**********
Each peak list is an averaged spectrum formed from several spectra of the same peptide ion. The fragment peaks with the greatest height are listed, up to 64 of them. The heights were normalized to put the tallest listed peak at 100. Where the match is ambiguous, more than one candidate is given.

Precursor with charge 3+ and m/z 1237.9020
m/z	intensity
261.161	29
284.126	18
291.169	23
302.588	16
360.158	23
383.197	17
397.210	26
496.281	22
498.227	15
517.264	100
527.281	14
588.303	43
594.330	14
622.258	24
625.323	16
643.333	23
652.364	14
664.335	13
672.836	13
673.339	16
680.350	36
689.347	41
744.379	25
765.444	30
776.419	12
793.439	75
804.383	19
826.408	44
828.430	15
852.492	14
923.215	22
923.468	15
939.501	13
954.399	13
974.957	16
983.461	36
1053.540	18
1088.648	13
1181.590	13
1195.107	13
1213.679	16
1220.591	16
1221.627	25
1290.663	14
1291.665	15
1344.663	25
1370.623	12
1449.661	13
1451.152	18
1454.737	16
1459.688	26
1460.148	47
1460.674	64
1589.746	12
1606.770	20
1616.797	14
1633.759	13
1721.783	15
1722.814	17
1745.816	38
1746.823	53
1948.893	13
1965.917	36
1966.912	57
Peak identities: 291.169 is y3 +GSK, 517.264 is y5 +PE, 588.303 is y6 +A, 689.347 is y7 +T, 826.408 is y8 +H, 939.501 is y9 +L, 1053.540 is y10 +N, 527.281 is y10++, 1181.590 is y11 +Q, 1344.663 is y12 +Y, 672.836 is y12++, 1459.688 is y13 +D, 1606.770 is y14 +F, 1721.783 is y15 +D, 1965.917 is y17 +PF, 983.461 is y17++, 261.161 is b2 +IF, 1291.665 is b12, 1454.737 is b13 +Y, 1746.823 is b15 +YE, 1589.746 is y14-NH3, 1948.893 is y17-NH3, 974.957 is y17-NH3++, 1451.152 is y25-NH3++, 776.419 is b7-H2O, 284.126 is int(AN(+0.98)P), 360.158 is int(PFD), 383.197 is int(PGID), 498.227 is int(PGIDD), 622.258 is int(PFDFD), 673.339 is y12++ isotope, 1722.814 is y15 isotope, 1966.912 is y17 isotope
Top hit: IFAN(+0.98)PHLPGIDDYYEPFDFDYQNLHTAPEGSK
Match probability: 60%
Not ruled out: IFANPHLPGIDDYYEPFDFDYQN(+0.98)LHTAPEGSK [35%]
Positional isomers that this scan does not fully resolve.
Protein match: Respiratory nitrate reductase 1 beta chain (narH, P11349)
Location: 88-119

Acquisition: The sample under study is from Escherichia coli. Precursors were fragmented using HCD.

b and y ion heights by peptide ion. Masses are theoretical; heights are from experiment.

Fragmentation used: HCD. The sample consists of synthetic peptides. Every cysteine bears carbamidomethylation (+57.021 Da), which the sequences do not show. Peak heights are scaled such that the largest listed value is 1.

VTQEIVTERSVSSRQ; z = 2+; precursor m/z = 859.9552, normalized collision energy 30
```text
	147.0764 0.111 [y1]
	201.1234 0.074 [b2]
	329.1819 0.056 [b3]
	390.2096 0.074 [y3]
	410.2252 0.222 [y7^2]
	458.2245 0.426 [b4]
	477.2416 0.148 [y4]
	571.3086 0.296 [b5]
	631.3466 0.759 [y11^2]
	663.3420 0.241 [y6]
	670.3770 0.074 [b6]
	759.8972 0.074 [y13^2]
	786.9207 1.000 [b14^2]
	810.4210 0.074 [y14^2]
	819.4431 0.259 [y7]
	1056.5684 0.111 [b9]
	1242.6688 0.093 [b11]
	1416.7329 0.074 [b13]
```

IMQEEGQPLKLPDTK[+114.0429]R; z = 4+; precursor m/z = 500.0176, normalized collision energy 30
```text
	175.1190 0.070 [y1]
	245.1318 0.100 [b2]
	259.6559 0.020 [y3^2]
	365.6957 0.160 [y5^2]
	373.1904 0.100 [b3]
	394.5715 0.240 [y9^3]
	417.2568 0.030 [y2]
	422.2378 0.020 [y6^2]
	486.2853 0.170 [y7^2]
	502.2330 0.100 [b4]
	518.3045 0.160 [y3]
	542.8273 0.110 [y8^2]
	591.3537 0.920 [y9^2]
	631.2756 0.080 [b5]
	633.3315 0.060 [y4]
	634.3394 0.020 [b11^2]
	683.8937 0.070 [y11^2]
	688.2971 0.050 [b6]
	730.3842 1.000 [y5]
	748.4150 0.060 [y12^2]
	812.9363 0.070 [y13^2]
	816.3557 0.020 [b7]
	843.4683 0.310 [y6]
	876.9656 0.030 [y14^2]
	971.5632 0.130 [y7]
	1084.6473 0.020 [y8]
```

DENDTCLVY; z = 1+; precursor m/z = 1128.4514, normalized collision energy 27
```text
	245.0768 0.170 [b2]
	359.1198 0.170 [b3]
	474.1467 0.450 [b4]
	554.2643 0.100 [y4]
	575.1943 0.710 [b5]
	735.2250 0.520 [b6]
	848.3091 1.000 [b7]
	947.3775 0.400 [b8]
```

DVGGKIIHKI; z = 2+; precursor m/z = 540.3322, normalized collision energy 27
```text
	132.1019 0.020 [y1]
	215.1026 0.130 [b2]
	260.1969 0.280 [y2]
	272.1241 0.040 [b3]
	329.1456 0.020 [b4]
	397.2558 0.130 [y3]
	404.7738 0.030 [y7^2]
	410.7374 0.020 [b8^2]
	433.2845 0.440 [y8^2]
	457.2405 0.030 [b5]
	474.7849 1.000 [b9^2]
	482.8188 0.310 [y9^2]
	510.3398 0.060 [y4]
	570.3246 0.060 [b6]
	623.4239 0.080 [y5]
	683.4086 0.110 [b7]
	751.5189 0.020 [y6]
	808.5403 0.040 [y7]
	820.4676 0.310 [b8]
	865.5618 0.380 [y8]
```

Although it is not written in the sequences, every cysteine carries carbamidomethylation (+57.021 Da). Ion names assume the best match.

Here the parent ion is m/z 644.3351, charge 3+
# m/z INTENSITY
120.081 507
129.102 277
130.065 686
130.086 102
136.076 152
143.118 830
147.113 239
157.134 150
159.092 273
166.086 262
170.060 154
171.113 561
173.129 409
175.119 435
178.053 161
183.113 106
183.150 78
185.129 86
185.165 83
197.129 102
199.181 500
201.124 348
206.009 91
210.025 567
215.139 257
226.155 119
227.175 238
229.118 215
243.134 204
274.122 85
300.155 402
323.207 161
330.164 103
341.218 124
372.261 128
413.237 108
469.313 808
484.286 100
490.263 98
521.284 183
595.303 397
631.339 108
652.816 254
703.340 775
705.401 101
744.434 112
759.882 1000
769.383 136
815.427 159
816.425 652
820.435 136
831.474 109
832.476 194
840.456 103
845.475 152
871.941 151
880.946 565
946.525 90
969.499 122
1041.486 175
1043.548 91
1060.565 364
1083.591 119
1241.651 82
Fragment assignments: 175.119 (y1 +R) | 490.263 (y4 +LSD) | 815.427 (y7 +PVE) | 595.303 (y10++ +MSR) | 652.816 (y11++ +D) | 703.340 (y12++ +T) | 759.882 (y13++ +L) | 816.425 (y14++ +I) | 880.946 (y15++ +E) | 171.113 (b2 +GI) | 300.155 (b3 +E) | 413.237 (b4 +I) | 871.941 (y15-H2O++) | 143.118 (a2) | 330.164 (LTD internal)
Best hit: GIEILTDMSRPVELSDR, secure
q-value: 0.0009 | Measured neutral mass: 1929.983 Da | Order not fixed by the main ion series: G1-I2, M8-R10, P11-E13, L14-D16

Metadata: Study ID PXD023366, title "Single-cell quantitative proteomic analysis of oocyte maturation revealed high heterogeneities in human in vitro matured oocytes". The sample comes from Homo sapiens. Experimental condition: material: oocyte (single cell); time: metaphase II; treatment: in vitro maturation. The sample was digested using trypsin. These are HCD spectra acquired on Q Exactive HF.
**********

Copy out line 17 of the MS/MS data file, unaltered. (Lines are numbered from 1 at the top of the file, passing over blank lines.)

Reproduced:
622.258	24